Wednesday, 22 December 2021

What does it take to make a reindeer fly?

This blog is about 'Furahan Biology and Allied Matters', and today we will stretch the 'allied matters' a bit, to produce this special Christmas post. Somewhere in Speculative Biology there must be a place to think about re-engineering mythological life forms, which is what this post is about.

The starting condition is simple. Thanks to globalisation, a most unusual subspecies of reindeer (Rangifer tarandus) has spread widely from its original area, so it can now be observed in skies over many parts of the world. In the skies? Yes, because these reindeer fly.       

It is not clear whether these reindeer can fly in their natural state, as they are only observed to do so when tethered to sleighs. This is slightly worrying, but even so, the force that keeps them in the air must be magic, as the reindeer lack any observable physical means to provide lift. While magic is a potent force in the imagination, in the real world it is noticeably difficult to acquire, so we need a more pragmatic approach. 

What would it take to make a reindeer fly in the real world? And I mean 'fly', not hurtling it through the air by strapping a jetpack to its back or using a large catapult. No, it must fly though biological means. The first problem is that reindeer have no wings, so we will have to use advanced creative bioengineering and splice in some wings. Done! That was quick...

Reindeer weigh around 100 kg, if we average estimates of male and female weight. But even these brand-new wings won’t make a 100-kg reindeer fly. And don't you start objecting that some pterosaurs weighed more than 100 kg and could still fly. We could in fact probably re-engineer the flying reindeer to achieve pterosaur-like mass, but the result would definitely look a lot like a pterosaur, and it should look like a reindeer, right?
 
Where was I? Oh yes, the 100 kg mass is a problem. Why? Well, take a 0.6 kg pigeon with a 70 cm wingspan. If you double its length, width and height, you get a wingspan of 140 cm and it will weigh 8 times the original weight. That factor 8 represents doubling of all three of length, width and height, so it is doubling to the third power (2 to the power of 3). By the way, for more on basic scaling of animals, see these posts here and here.

The problem is that lift is proportional to wing area, and area is proportional to the square of length. Doubling the pigeon's size makes the wing area four times larger, but that four times larger wing must carry eight times the weight. That won’t fly. (Sorry for that one.) We can make the wings extra large to compensate for the larger weight, but that will also increase weight. As explained in another post, at some point of increasing body size the wings can no longer carry the body.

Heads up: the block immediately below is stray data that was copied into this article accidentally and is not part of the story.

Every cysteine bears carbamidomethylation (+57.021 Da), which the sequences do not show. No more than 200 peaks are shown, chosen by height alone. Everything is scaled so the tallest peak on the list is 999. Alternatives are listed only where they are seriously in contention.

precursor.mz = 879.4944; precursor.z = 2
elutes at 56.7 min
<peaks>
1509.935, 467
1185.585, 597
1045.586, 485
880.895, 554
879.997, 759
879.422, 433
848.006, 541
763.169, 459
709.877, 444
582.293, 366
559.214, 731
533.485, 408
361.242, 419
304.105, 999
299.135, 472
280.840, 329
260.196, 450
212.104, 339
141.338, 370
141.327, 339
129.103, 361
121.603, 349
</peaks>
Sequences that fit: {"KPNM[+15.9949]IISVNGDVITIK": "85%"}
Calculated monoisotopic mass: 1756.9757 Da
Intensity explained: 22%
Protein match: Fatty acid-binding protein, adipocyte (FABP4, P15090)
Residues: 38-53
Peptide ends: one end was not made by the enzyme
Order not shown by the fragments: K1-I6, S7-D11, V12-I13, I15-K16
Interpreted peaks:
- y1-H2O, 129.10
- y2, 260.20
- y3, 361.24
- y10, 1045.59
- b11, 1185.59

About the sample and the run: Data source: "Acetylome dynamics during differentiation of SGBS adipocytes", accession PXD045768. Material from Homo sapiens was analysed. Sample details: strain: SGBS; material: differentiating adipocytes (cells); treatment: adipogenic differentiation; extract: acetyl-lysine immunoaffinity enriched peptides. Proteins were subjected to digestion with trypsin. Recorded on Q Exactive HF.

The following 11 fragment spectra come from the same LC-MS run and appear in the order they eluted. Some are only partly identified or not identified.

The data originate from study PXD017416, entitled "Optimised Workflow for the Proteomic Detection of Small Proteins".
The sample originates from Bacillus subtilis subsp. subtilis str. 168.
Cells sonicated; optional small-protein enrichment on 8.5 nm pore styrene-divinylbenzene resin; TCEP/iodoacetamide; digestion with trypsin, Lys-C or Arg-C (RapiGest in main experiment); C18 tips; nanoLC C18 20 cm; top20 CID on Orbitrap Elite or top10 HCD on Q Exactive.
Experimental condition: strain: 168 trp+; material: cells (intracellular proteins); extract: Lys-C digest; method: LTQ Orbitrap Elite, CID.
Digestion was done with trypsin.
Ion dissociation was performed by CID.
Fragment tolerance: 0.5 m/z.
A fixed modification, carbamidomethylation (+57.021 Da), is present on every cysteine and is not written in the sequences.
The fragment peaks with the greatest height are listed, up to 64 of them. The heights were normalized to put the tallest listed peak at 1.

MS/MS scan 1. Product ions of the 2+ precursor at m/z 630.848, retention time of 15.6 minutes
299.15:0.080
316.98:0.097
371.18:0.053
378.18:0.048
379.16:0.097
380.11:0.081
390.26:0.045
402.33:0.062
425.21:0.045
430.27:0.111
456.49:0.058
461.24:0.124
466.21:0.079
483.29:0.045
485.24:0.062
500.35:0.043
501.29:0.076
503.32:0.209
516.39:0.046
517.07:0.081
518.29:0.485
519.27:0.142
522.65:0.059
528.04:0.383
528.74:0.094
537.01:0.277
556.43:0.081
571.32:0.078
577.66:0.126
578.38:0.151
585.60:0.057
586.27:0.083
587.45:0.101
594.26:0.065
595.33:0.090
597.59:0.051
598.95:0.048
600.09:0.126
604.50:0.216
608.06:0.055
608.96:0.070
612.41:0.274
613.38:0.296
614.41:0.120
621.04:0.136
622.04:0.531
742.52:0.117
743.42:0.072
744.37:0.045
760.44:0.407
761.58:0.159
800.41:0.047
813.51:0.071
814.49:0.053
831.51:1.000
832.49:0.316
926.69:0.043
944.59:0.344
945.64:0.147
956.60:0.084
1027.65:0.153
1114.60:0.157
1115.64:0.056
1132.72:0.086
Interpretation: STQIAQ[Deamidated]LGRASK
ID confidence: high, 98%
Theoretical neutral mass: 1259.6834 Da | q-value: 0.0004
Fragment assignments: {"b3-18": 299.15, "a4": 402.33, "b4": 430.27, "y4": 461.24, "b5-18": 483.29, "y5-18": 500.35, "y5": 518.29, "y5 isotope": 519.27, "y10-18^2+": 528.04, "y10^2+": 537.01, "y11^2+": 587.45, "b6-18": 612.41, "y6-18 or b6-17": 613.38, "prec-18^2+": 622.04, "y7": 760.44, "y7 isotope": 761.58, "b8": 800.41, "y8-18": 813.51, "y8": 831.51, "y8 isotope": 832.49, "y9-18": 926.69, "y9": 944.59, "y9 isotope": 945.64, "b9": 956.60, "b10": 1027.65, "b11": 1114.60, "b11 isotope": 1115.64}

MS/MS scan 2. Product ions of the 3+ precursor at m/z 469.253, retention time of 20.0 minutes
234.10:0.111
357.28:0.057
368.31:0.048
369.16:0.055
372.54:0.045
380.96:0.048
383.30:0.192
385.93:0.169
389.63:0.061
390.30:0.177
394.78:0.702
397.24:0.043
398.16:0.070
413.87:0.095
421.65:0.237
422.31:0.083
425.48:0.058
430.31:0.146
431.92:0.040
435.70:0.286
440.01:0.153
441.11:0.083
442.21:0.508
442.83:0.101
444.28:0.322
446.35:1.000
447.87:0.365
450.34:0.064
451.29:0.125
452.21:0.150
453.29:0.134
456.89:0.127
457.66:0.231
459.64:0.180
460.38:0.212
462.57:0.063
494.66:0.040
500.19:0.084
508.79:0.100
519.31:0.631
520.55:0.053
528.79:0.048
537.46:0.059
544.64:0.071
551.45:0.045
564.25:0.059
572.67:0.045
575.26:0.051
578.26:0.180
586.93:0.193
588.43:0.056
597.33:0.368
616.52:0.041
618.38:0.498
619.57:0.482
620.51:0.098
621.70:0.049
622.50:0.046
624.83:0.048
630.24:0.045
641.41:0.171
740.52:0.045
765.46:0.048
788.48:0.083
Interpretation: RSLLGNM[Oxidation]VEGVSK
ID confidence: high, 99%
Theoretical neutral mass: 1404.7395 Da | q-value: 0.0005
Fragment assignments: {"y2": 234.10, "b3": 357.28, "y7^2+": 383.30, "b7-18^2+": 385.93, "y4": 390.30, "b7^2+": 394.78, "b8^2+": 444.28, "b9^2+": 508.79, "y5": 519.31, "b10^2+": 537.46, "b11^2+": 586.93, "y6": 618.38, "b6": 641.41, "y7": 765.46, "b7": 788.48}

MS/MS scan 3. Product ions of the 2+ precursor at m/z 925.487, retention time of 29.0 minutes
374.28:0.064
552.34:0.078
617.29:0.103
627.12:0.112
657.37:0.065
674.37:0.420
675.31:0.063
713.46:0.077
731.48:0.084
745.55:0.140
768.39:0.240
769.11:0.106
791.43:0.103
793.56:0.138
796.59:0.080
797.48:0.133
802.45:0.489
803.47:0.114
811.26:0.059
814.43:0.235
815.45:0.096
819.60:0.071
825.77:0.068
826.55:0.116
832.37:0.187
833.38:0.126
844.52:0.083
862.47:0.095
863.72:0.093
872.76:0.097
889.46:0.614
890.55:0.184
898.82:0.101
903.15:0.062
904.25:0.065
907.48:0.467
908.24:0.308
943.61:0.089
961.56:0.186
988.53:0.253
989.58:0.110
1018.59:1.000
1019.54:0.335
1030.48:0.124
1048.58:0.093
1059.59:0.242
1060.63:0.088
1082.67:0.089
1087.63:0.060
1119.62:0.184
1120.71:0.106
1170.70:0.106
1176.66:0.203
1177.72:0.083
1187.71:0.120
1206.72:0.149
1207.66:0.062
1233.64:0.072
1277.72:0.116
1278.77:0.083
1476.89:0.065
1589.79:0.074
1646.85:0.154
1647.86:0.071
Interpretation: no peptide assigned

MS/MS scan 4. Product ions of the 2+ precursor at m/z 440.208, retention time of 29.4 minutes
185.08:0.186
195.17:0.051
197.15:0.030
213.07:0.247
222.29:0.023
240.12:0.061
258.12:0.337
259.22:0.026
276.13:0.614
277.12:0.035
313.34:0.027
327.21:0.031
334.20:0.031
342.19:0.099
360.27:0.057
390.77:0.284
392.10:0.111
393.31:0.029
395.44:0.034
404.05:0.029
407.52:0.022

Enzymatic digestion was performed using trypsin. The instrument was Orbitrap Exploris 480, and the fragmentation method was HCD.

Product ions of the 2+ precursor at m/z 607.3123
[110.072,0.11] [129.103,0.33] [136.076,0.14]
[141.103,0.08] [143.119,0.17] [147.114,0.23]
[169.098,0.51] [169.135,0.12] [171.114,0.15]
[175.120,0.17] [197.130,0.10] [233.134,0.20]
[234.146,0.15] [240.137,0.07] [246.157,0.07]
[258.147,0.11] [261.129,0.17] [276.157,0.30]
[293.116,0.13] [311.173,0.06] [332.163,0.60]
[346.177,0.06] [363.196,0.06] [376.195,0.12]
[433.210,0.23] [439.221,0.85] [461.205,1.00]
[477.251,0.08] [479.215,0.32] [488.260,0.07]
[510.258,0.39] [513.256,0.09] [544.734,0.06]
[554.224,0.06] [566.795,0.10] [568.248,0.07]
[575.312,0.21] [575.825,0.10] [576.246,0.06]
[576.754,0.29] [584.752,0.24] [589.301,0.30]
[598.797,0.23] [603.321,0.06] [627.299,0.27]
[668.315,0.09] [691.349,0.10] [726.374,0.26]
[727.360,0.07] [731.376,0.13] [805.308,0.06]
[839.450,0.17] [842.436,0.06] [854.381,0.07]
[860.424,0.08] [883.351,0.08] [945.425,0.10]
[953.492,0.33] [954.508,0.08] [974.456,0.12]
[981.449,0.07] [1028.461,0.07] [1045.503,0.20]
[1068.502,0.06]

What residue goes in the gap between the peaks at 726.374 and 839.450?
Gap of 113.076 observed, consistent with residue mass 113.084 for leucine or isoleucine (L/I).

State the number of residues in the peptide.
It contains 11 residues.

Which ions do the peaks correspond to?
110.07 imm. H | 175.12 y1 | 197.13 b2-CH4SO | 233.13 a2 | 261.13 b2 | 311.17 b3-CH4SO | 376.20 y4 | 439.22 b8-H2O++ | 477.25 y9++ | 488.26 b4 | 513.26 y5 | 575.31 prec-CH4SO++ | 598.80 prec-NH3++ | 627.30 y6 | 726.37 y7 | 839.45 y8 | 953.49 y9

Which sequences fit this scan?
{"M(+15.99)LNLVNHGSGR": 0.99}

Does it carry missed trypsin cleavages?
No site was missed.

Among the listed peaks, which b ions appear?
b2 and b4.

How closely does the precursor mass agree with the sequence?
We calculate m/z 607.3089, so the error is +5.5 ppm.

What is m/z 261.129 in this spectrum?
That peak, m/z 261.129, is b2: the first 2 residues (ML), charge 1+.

The obvious solution is to shrink the reindeer until it weighs as much as something that can fly. Say a rather massive goose at about 5 kg. Some calculations reveal that the reindeer's length should then be 25-30% of the original length of 180 cm.

To allow room for massive wing muscles, everything else must be reduced in weight: to decrease gut size it needs a new diet, mostly sugar; we can then also abolish the teeth, because it doesn't need them and won't get caries. We'll give it slender legs, tiny light hooves and fluffy hair. You will probably insist on antlers, so antlers can stay, but they will be much reduced. We can splice some red bioluminescence into its nose, to put the cherry on the cake.    

Done! A realistic flying reindeer! 

Click to enlarge; copyright Gert van Dijk & Roelien Bastiaanse

 

Happy holidays!

8 comments:

Ruega Suzu Re said...

This post was certainly unexpected, but in a good way!

Happy holidays!

~Ruega

Sigmund Nastrazzurro said...

Ruega Suzu Re: thank you! Glad you liked it.

Unknown said...

from Anthony Docimo:

This is very awesome work. Many kudos to you on finding a way to make a nectar-drinking ungulate (very long overdue, IMHO)...and also more kudos on the analysis of the requirements of reindeer flight.

All the best to you and your loved ones & friends for the holidays and New Year, and beyond. Enjoy!

Sigmund Nastrazzurro said...

Anthony: thank you and a happy new year for you and yours!

Petr said...

Happy 2022!

Sigmund Nastrazzurro said...

Petr: what a nice surprise to hear from you! How is the origami coming along?

Unknown said...

Happy New Year! all the best to you and yours.

-Anthony Docimo to Gert and everyone.

Petr said...

I haven't folded anything in a really long time. :)

I am still actively following your blog, your posts always bring me joy, I just haven't commented in a while without realizing.

I really hope the book is a success when the time comes, I'm still as excited for it as when I first found your website. :D